Objectives Medical cannabis (MC) is increasingly being used for treatment of chronic pain symptoms. Among patients there is also a growing preference for the use of MC to manage sleep problems. The aim of the current study was to examine the associations between use of whole plant cannabis and sleep problems among chronic pain patients.
Methods A total of 128 individuals with chronic pain over the age of 50 years were recruited from the Rambam Institute for Pain Medicine in Haifa, Israel. Of them, 66 were MC users and 62 were non-users. Regression models tested the differences in sleep problems between the two groups. Furthermore, Pearson correlations between MC use measures (dose, length and frequency of use, number of strains used, tetrahydrocannabinol/cannabidiol levels) and sleep problems were assessed among MC users.
Results After adjustment for age, sex, pain level and use of sleep and anti-depressant medications, MC use was associated with less problems with waking up at night compared with non-MC use. No group differences were found for problems with falling asleep or waking up early without managing to fall back asleep. Frequent MC use was associated with more problems waking up at night and falling asleep.
Conclusions MC use may have an overall positive effect on maintaining sleep throughout the night in chronic pain patients. At the same time, tolerance towards potential sleep-inducing properties of MC may occur with frequent use. More research based on randomised control trials and other longitudinal designs is warranted.
- medical cannabis
- chronic pain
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Chronic pain is a debilitating condition that affects an estimated 19%–37% of adults in developed countries1 and is a leading cause of disability.2 Individuals with chronic pain often suffer from comorbid insomnia3 which includes difficulty initiating sleep, disrupted sleep and early morning awakenings.4 5 While chronic pain and insomnia have independent detrimental effects for individuals, their combined impact in terms of suffering and lost productivity are likely magnified.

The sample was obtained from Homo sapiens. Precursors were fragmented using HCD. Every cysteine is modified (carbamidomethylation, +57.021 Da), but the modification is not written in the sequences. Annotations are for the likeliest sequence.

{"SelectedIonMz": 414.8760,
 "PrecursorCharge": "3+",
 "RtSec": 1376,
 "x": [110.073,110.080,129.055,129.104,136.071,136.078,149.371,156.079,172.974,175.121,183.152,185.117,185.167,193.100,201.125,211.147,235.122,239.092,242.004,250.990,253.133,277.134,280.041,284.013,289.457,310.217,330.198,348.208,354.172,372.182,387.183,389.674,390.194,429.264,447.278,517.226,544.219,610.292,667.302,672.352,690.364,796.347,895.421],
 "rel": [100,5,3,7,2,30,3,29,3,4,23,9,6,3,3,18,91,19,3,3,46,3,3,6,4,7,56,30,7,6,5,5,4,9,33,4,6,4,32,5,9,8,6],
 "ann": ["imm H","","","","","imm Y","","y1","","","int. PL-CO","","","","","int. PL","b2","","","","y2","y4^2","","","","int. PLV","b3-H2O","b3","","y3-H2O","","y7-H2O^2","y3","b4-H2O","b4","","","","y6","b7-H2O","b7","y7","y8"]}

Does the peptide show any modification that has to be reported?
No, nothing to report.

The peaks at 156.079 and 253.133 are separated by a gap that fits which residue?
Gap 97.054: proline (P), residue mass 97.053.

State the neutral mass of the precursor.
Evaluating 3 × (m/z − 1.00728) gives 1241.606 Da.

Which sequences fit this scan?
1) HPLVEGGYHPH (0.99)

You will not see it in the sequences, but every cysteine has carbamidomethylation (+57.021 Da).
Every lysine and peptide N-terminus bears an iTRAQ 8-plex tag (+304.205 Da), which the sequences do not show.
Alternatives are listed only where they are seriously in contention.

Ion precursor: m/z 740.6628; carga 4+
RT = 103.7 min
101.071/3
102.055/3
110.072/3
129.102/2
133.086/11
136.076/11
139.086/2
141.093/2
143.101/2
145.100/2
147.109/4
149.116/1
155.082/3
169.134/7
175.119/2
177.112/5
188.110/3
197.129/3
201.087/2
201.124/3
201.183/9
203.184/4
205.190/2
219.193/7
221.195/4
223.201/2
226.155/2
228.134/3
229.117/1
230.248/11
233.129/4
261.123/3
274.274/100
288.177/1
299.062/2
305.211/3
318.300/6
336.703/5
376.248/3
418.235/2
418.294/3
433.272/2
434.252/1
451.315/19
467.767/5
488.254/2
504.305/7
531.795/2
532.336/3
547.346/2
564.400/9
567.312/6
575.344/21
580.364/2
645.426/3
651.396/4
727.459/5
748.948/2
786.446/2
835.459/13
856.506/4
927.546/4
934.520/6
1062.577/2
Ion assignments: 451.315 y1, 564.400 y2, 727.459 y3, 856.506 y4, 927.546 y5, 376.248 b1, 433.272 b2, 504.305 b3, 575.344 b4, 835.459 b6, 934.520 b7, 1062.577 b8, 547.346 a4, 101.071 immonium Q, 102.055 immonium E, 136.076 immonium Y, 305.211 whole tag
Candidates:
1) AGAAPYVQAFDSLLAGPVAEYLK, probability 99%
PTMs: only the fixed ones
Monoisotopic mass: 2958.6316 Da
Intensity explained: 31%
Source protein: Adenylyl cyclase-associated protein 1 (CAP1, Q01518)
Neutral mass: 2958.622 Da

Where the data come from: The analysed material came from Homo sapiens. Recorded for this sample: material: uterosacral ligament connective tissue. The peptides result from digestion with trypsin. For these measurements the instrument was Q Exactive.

Medical cannabis (MC) policies are changing rapidly in various jurisdictions allowing increasingly more patients legal access to use MC to ease medical symptoms from various conditions. One of the most common areas of medicine in which MC has been integrated is chronic pain.6 While there is relatively strong clinical evidence that MC is an efficacious pain reliever7 8 effect sizes are small.9 10 In addition to chronic pain, managing sleep problems has been widely reported as a motivation for cannabis use by MC patients.11 12 Research has demonstrated that the endocannabinoid system has a role in the regulation of sleep, including the maintenance and promotion of sleep.13–15 In recent years there has been a growth of randomised control trials (RCTs) that have examined the effects of cannabis on pain as a primary outcome, and sleep as secondary outcome. Despite many of these studies being of poor quality, most studies reported a significant and positive impact on sleep.7 16 Preclinical studies have, however, also shown that chronic administration of tetrahydrocannabinol (THC) is related to tolerance to the sleep enhancing effects of cannabis.5 13